Home > My Favorites > Day Seventy-five: Coach Class

Day Seventy-five: Coach Class

I jerked awake when the plane hit turbulence. It was right in the middle of a weird dream, one that I couldn’t remember very clearly, and there was that moment of disorientation where I didn’t know where I was or why I was there. For all I knew, it was still the dream, and I had dreamed that I woke up.

The droning sound of the engines filled the darkened cabin and I tried to stretch my legs – not easy for a six-foot guy in economy class. The only bright side was that the guy in front of me hadn’t put his seat back, so I had some room, but not a lot. I unbuckled my seatbelt, stood up, and stretched the kinks out of tight muscles. The cabin was quiet, except for the engines, and it looked like the movie was over and everyone was getting some sleep. I wanted to check my watch, but then remembered that I’d put it in my bag. It seemed like a bright idea at the time, but now I wasn’t so sure.

At least with everyone sleeping, I was free to walk around. I strolled up the aisle, stopping at every exit row to stretch a bit and try to look out the window. Nothing but my dim reflection out there, and even if that wasn’t there, the window was still way too small to see anything. The toilet was unoccupied, which felt like a minor victory, and I took my time in there. When I got out, I walked right up to the business class curtain and imagined, for a brief moment, what it would be like to travel that way. I’d gotten lucky once, and was bumped up. I remember it as a paradise in the sky, an Eden of air transportation, and that knowledge makes every coach class adventure seem that much worse.

My legs felt a little bit better, and my head didn’t feel so stuffy. I bent down to touch my toes a couple of times and peered into the cabin attendants’ kitchenette. They had left some drinks and cups out for self-service. Smart move, I thought, as I helped myself to some orange juice. On a little screen in there, I saw that we still had at least six hours to go and I sighed. These international flights were long and tedious and horrible, but they were worth it. When I saw my little girl – though she was growing bigger all the time – it made all that time wash away like it had never been.

I stretched one more time and made it back to my seat. I buckled up, wrapped the blanket around me, and used the soft hum of the engines to lull me back to sleep.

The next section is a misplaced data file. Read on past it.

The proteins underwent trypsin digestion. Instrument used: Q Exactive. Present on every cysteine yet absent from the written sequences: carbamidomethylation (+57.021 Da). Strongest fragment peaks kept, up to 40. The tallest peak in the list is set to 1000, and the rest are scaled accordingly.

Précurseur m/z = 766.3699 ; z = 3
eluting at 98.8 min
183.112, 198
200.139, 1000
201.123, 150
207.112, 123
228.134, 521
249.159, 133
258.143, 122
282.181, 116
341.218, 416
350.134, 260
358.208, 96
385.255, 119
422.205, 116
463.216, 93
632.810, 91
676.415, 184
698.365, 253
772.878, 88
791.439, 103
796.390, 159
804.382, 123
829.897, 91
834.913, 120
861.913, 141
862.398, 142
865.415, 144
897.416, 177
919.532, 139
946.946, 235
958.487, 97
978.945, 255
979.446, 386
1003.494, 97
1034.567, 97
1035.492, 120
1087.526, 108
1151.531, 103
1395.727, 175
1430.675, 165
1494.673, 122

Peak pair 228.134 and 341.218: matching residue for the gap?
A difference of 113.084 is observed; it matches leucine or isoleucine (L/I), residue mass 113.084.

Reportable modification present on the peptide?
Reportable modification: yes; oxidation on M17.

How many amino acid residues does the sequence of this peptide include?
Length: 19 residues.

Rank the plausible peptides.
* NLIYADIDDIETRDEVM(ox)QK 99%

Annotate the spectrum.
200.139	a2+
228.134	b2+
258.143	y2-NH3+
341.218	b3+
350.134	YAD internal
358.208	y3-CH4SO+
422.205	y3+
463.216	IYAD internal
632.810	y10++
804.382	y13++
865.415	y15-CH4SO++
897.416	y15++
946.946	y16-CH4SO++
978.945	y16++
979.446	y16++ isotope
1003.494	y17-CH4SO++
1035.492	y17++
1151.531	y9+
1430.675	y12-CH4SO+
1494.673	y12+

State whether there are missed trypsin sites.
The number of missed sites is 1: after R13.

This time I remembered the dream a little better. It was a violent one, the kind you’d rather not have on an airplane. There was lightning all around me and people pressing in from all sides. Then a guy who looked kind of like my old boss and a little like my grandfather walked up to me with a gun in his hand. He pointed it at my heart, said, “Are we clear?” and then pulled the trigger.

I woke up again, and the dream slipped out of my mind.

I got up and stretched my legs. In that dark, humming cabin, I had no idea how long I had been asleep. Maybe an hour? Thirty minutes? Time runs differently on airplanes, especially when you’re flying to the other side of the world. It backs up on you and then pounces forward. It walks away a bit and waits for you, and then walks away again. It’s not the same orderly procession of seconds, minutes and hours that we’re used to at ground level.

I got to the kitchenette and poured myself an orange juice. While I gulped it down, I looked at the display. Six hours left. I sighed and dropped the cup in the garbage. It looked like I had barely slept at all.

Once back in my seat, with the seatbelt buckled and my mask on, I told myself that I would get some real sleep this time. I yawned, a real jaw-cracker, put my head back, and was out in a few minutes.

This time the dream wasn’t violent, jut weird. I was in high school again, standing in the gym. A kid, one of the freshmen maybe, kept hitting me with a basketball. Not angrily, not like he was trying to hurt me, just a steady rhythm: he’d bounce the ball against my chest, it would hit the floor, and then he’d catch it and do it again. After a few times, he looked at me and said, “You queer?” Then it all started again.

After maybe three iterations of this, I woke up.

I walked down the aisle again, shaking out my legs. I made another trip to the bathroom and washed my face. No one looks good in an airplane bathroom, no matter how good-looking they might be otherwise. There were circles under my eyes, which were getting kind of bloodshot. I splashed some water on my face and peered into the mirror. No, I would never be mistaken for a good-looking man, but even so, that mirror made me look positively grim.

This routine of sleeping, dreaming and waking was starting to take its toll. I wanted to sleep, but if this was how it was going to go, then I figured I could just stay awake until we landed. It would be hard, especially with everyone else just snoozing away like –